Saturday, October 17, 2009
More Nefertiti to Love
The transfer of the bust of Nefertiti from Berlin's Altes Museum to its new home at the newly restored Neues Museum on museum island has raised the old lingering question of who owns the iconic bust and what validity does the statement "too fragile to travel" actually have.
The bust has always been controversial as many believe it belongs in the Egyptian national collection and was removed from Egypt through trickery on the German side.
The leader of the German expedition of 1912 was Ludwig Borchardt a man who has been accused of everything from doctoring a photograph of the bust to make it less appealing to creating an outright forgery to present an alternative piece of equal value to the Egyptian antiquities official sent to divide up the finds of that year.
The bust went to Berlin but was not put on display for almost a decade in the early 1920's when Egyptian nationalists were rising in power against foreign archaeological institutions who were feared to be robbing Egypt of her national heritage and at a time when Howard Carter and Lord Carnarvon and his estate were trying to receive compensation in objects for the discovery of king Tutankhamen's tomb.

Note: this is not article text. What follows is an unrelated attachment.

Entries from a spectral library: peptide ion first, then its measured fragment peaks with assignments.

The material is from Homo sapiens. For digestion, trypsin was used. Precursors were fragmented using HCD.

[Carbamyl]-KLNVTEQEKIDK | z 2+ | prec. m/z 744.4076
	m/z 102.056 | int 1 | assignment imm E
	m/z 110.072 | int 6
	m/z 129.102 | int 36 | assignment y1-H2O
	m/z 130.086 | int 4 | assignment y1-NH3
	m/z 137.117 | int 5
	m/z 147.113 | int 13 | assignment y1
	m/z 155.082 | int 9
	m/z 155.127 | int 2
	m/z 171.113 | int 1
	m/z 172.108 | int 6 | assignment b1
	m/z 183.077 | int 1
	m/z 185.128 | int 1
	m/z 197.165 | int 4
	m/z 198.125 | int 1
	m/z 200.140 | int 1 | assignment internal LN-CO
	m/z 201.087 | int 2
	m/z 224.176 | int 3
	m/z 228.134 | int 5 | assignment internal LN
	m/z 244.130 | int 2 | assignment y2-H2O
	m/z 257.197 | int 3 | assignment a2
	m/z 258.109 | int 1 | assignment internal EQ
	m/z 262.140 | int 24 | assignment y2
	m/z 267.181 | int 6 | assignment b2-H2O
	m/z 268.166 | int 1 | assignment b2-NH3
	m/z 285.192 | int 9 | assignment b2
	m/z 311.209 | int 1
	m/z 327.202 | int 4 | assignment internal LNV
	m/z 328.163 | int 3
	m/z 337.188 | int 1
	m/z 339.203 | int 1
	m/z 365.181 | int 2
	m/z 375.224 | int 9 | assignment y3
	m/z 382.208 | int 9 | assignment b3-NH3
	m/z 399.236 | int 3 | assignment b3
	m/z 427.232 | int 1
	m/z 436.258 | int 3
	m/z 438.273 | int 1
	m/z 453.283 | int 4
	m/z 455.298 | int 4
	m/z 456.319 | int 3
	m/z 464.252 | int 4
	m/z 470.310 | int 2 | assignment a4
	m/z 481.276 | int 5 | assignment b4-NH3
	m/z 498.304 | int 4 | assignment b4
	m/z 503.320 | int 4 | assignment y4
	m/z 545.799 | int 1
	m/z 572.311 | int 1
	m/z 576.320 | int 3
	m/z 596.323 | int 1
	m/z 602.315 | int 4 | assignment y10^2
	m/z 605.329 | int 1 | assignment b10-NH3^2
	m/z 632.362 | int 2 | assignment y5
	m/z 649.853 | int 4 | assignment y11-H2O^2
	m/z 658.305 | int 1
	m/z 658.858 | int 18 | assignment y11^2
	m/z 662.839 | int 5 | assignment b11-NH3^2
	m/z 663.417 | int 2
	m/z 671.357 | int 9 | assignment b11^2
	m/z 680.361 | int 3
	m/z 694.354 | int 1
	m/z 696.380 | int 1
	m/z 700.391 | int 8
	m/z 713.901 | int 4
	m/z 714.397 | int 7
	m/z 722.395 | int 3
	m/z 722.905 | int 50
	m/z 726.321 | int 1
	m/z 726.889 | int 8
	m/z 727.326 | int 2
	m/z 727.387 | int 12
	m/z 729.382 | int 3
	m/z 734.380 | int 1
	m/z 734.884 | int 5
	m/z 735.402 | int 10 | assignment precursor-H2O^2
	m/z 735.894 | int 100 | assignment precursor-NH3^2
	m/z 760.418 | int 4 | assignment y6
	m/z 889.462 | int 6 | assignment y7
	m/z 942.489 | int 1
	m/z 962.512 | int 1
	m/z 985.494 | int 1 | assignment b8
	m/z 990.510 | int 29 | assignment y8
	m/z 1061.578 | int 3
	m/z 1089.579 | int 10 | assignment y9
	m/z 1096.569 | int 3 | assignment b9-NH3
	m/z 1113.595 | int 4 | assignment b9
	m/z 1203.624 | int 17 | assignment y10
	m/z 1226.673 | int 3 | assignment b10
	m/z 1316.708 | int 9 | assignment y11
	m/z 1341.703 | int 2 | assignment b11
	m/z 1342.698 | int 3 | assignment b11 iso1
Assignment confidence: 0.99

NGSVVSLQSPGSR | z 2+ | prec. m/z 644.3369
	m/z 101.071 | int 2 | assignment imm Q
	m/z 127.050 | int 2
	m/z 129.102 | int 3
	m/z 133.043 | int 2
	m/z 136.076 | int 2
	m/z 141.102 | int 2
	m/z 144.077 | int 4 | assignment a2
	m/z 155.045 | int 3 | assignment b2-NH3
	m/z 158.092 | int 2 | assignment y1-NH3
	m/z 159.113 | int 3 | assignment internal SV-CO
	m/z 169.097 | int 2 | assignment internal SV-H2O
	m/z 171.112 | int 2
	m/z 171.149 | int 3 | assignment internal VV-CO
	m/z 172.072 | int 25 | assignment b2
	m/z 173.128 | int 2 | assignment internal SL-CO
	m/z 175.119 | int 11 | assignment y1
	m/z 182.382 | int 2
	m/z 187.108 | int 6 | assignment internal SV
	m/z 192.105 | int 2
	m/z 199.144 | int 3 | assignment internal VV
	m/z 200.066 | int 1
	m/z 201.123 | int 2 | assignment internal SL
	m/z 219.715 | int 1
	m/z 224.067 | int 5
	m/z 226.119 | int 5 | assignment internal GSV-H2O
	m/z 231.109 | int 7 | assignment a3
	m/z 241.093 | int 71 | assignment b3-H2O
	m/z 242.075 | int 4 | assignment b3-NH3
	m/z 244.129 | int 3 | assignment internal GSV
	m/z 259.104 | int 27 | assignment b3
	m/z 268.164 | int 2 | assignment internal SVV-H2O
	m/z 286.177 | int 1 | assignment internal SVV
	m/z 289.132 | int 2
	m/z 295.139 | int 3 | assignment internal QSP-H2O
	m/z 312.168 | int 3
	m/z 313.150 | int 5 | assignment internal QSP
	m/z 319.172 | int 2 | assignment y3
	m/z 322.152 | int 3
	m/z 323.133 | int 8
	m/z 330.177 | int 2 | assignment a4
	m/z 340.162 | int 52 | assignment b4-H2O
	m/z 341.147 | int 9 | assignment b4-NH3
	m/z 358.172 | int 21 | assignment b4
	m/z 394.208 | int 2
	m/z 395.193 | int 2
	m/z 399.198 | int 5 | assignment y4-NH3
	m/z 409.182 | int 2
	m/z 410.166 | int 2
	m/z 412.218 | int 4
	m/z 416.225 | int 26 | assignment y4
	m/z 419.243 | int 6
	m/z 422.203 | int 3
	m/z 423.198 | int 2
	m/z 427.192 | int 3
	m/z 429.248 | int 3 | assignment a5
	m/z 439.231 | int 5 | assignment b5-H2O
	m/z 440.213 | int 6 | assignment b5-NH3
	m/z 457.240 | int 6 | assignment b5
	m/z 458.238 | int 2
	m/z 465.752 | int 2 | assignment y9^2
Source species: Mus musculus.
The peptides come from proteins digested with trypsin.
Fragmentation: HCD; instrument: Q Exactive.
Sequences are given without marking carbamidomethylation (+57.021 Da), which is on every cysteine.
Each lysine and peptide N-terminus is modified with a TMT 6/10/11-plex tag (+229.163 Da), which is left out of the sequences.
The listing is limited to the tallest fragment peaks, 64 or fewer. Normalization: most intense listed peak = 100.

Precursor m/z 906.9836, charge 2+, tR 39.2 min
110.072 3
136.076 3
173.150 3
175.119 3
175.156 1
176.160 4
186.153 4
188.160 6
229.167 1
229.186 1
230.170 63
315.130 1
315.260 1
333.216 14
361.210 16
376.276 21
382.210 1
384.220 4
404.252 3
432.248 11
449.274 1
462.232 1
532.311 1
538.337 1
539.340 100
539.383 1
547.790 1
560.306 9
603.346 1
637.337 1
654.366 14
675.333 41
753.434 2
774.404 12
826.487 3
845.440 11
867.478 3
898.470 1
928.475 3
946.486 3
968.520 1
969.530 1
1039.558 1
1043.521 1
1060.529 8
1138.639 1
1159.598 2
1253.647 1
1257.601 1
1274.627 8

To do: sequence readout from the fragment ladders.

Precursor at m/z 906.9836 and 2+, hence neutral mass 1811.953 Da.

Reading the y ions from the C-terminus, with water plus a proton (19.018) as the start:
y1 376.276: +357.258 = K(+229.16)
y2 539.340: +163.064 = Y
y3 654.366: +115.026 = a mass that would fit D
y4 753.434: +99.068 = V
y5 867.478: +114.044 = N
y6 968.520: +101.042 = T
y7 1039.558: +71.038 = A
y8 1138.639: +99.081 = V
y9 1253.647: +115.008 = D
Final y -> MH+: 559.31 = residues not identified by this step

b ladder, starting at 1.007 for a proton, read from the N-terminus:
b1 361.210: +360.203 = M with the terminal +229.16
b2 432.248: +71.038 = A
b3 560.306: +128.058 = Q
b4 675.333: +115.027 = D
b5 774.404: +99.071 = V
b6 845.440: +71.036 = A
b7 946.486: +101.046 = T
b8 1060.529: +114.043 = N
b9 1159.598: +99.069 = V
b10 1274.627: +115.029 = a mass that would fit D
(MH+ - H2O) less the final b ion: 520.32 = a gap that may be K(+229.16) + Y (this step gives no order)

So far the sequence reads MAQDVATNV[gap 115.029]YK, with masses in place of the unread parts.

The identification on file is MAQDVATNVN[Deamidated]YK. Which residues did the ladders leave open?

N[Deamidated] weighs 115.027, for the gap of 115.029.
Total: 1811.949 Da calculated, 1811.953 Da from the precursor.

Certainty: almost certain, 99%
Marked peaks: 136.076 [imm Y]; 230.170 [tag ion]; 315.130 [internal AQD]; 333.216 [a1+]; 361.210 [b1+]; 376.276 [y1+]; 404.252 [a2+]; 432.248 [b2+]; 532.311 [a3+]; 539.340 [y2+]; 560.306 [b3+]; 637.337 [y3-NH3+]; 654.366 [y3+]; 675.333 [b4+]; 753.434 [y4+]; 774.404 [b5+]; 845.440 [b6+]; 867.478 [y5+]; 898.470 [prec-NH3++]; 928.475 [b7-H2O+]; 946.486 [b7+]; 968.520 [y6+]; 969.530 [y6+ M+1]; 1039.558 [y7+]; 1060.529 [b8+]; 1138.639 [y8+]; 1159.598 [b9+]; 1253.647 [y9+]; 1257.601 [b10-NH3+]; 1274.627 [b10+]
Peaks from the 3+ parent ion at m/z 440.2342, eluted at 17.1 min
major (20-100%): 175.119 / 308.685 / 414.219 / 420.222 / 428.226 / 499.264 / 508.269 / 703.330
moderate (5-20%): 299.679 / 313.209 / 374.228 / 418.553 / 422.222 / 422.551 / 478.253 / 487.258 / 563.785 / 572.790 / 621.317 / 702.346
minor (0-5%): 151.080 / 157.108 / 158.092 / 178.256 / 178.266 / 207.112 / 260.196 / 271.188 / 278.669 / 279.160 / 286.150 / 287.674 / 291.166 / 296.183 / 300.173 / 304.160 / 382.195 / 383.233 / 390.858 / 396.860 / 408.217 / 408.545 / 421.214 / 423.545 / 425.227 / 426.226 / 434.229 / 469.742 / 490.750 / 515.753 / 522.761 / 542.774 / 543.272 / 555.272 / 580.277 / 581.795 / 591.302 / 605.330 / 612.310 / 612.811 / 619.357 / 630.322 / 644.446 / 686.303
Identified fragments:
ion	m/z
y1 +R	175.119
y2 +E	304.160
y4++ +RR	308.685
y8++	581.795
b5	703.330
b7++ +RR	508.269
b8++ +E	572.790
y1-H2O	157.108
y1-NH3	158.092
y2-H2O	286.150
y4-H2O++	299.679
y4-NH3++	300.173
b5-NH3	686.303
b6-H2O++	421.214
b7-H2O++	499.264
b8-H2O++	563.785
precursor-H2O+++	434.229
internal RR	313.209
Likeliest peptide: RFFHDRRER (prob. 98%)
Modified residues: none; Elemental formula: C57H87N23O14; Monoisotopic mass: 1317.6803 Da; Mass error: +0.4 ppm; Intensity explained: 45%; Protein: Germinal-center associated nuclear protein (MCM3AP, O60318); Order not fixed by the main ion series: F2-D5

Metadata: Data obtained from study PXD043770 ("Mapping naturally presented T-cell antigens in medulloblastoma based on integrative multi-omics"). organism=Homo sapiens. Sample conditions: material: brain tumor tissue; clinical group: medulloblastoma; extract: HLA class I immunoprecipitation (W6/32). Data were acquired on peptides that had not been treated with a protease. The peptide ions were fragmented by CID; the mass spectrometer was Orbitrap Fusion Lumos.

Early on negotiations had promised Nefertiti's return for a couple of statues and a first class copy of a book of the dead from Cairo unfortunately with the rise of Hitler this agreement was discarded.
Seventy years later Nefertiti had become the Altes Museums biggest star drawing a half a million visitors a year. Egypt's secretary general of the Supreme Council of Antiquities Dr. Zahi Hawass has become a thorn in the neck for Berlin but using threatening language which has not helped his own cause.
This past weeks move of the bust seems to have put Berlin's excuse of "too fragile to travel" into question but in all fairness objects do get broken in travel even important objects.
The people at Toronto's Royal Ontario Museum can tell you about that experience from a few years ago when they opened a crate only to find the now discredited James ossuary broken on its journey from Israel.
Hopefully when Dr. Hawass' tenure ends this coming year a calmer head will prevail, perhaps Cairo and Berlin should do a 6 month exchange in which Berlin sends Nefertiti to visit Egypt and Cairo send its famous alabaster statue of Amenirdis to visit Berlin.
The answer should not be all that hard!